I will be going on my first great trip.
A voyage over the ocean.
Over the brooding Atlantic,
into the south latitude of Europe,
to arrive in Rome.
I am going where some of the blood
in my veins once flowed.
Blood now as varied as the tides
of the sea.
Older even than the eternal city,
with its dead Colosseum,
and drapes tattered and torn.
Oh if only I were young again.
If I could be surprised,
see faces in rains,
touch mosaics unscarred by time,
walk on the banks of the Tiber
and say, I am the first human here.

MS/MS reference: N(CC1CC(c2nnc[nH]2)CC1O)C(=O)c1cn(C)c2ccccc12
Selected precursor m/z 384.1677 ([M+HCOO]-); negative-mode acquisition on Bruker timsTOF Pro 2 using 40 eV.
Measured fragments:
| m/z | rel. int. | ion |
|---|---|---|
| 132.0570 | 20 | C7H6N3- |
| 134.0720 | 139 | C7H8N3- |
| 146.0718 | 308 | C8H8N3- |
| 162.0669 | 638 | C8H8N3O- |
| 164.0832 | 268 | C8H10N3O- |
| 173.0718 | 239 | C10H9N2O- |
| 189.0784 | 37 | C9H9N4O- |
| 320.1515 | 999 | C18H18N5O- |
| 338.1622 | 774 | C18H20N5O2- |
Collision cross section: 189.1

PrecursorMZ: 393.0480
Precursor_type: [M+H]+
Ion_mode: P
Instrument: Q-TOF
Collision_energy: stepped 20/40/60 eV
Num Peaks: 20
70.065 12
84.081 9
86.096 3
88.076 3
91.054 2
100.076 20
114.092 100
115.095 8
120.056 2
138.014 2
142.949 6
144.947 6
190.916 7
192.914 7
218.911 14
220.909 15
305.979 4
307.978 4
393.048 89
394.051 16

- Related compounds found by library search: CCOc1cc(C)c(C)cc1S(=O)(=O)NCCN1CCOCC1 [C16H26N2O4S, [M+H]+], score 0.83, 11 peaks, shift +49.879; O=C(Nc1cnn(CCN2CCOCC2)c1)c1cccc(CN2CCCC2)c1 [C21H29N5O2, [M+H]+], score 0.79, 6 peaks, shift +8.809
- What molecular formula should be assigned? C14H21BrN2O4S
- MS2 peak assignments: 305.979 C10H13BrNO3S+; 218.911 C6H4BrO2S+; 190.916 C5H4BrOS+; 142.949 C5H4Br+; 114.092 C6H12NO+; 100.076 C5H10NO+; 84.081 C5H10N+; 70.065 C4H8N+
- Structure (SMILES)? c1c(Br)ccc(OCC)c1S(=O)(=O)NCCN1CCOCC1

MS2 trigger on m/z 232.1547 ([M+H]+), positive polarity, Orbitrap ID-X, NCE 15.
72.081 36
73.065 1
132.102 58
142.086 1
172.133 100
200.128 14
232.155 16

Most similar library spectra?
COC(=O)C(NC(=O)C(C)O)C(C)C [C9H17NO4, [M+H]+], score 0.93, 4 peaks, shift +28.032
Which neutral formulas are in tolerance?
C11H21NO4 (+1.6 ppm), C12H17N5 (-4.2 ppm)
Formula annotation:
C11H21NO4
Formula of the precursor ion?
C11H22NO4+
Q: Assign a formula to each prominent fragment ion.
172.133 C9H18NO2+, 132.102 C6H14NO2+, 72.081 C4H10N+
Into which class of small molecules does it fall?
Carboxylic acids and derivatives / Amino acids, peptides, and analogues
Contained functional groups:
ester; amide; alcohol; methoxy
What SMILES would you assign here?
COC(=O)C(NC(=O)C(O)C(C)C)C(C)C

I will go north then into France,
see the pale enchantment of Paris,
and go away buried by gardens and streets.
Then onto London,
hearing my language,
musing at the city’s grayness,
longing to return to the relative emptiness
I will not see what I expect to see,
or hear what I’ve been led to believe.
My parochial soul sensing the new
like the shore
littered with treasure after a storm.
I don’t know.
I will not see the grave of my brother’s bones,
or walk alone down avenues of trees,
or feel the wind
rush through my hair in the Alps.
It is a school outing,
a camp trip,
a stroll through a museum,
unless something comes my way,
a cellar full of ghosts,
a remembrance of the past.
Or my heart telling me,
home in Ohio
is the most beautiful of countries,
where in the end,
my journey will take me,
amid ordinary sounds and smells,
I know as well as my hand.